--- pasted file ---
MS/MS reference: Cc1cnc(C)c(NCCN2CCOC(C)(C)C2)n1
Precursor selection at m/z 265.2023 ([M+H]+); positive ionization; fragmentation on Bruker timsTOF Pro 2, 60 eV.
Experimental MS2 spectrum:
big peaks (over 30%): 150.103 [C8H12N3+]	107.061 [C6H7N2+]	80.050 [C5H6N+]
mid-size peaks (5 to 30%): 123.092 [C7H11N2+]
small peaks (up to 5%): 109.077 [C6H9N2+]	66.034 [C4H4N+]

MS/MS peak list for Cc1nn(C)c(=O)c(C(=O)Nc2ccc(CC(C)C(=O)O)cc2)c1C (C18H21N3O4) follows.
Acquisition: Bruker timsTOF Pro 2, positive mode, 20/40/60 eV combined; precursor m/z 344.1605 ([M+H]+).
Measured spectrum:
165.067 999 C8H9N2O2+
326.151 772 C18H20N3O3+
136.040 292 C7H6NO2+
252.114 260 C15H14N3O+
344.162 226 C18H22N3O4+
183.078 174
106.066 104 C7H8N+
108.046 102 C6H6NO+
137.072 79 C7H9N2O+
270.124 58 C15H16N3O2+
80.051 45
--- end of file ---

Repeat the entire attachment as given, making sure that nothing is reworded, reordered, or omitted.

MS/MS reference: Cc1cnc(C)c(NCCN2CCOC(C)(C)C2)n1
Precursor selection at m/z 265.2023 ([M+H]+); positive ionization; fragmentation on Bruker timsTOF Pro 2, 60 eV.
Experimental MS2 spectrum:
big peaks (over 30%): 150.103 [C8H12N3+]	107.061 [C6H7N2+]	80.050 [C5H6N+]
mid-size peaks (5 to 30%): 123.092 [C7H11N2+]
small peaks (up to 5%): 109.077 [C6H9N2+]	66.034 [C4H4N+]

MS/MS peak list for Cc1nn(C)c(=O)c(C(=O)Nc2ccc(CC(C)C(=O)O)cc2)c1C (C18H21N3O4) follows.
Acquisition: Bruker timsTOF Pro 2, positive mode, 20/40/60 eV combined; precursor m/z 344.1605 ([M+H]+).
Measured spectrum:
165.067 999 C8H9N2O2+
326.151 772 C18H20N3O3+
136.040 292 C7H6NO2+
252.114 260 C15H14N3O+
344.162 226 C18H22N3O4+
183.078 174
106.066 104 C7H8N+
108.046 102 C6H6NO+
137.072 79 C7H9N2O+
270.124 58 C15H16N3O2+
80.051 45